The International Conference on Human Rights and the Humanities; May 9-11, 2012; Beirut
The International Conference on Human Rights and the Humanities will be hosted by American University of Beirut May 9-11, 2012.
In the October 2006 PMLA special issue on human rights, Domna Stanton argues that the humanities provides a "set of interpretive and critical discourses and practices … that aim to dissent from and revise traditional or dominant readings and understandings" (1519). As such, when the humanities are placed in conversation with human rights discourse, a space for critique, interrogation, and exploration opens; yet at the same time the humanities remain grounded in a western Enlightenment tradition which often reifies power imbalances present in human rights discourse. Building from this paradoxical relationship, The International Conference on Human Rights and the Humanities at American University of Beirut seeks to continue the push of human rights discourse from exclusively legal and political discourses and open it to alternative framings, questions and perspectives that the humanities can offer. This move creates a space to (re)imagine the ways in which human rights are represented, narrated, implemented, and enforced.
While at its core this conference engages with systemic issues and the globalization of human rights, particular interest will be paid to the ME/NA region in the midst of the ongoing Arab Spring. Beirut's location as a crossroads of cultures (Phoenician, Roman, Ottoman, French, and Arab to name a few) coupled with its modern cosmopolitan flair provides a unique setting for such a vital conversation.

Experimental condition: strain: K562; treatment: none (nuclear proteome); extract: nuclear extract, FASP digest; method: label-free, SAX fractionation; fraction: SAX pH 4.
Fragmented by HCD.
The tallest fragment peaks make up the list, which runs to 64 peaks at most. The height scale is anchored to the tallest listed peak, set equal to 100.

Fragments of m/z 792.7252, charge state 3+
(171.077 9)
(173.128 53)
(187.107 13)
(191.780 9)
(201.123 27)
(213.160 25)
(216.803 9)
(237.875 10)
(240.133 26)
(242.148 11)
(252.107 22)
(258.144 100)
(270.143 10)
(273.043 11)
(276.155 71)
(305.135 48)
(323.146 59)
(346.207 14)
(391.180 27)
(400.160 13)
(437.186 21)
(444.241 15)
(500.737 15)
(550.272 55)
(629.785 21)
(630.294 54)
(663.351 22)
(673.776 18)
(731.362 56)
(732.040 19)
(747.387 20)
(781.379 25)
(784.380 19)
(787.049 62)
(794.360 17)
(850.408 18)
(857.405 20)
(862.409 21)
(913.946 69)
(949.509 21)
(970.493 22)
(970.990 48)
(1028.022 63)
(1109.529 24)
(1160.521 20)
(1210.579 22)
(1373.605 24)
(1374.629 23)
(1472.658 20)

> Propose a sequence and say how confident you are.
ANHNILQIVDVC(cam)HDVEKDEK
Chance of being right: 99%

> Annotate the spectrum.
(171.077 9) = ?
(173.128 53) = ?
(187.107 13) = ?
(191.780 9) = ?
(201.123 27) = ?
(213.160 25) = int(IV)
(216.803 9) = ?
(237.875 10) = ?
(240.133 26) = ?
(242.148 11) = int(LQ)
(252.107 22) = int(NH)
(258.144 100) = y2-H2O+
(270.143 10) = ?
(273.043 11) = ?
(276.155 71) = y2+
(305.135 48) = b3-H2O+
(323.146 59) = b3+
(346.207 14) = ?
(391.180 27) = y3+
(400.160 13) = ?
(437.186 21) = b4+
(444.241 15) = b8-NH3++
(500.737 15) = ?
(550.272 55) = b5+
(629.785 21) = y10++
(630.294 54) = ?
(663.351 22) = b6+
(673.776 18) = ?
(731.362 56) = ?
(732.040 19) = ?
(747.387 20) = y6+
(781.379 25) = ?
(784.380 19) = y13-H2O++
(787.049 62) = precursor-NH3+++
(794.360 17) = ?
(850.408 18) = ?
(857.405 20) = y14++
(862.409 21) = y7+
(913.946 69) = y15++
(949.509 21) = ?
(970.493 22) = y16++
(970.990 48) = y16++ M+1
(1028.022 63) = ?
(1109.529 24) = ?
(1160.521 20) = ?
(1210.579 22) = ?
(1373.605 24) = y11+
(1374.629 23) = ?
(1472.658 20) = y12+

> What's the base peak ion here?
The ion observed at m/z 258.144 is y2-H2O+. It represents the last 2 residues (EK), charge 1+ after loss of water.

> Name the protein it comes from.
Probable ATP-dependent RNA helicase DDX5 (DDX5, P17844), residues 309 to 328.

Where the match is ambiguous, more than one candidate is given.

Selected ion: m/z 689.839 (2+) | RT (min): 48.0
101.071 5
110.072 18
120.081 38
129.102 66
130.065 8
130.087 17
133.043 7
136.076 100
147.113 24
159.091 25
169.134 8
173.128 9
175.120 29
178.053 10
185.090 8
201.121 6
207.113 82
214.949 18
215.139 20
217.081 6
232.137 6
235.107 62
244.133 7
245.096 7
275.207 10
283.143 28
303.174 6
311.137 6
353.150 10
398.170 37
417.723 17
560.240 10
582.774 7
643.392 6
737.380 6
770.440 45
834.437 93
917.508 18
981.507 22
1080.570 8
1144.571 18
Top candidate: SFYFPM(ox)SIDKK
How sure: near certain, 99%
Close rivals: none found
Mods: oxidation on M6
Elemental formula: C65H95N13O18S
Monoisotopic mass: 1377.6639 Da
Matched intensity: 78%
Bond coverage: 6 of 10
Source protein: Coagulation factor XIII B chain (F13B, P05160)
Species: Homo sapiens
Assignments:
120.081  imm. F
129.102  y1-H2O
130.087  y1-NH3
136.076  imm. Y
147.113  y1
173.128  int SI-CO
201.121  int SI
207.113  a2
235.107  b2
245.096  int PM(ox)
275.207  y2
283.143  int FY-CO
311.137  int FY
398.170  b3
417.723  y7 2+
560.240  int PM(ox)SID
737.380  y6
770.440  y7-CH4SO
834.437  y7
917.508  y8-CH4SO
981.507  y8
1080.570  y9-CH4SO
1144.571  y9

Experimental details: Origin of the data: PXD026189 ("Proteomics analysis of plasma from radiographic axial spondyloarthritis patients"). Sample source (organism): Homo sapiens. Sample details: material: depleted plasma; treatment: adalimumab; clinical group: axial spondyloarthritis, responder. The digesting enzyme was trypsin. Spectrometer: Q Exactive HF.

Some possible topics include:
Who is the human in human rights?
What role does narrative play in constructing a subject of rights
The universal / particular dichotomy
Pedagogical approaches for human rights in the humanities classroom
What are the origins of rights and what does that suggest about human rights today?
The globalization of human rights
Comparative approaches to human rights
The role of critique in human rights discourse
The ethics of reading and representing trauma / atrocities
Aesthetics and human rights
Alternative approaches to a Eurocentric rights model
Film and human rights
Indigenous rights and the nation-state
Commodification of human rights
Humanitarianism vs. human rights
Please send abstracts (maximum 300 words) or session proposals (maximum 500 words) and brief CV by 15 Nov 2011. Notifications will be sent by 15 December 2011. On your abstracts and session proposals please include your name, institution, city, state and / or country, email address and phone number. E-mail your abstracts/session proposals as a Word file. Please note that each presentation is limited to 25 minutes (including questions).
Questions may be addressed to the conference chair: Dr. Alexander Hartwiger at email@example.com
Department of English
American University of Beirut
Fisk Hall, Rm 221
PO Box 11-0236
Beirut 1107 2020 - Lebanon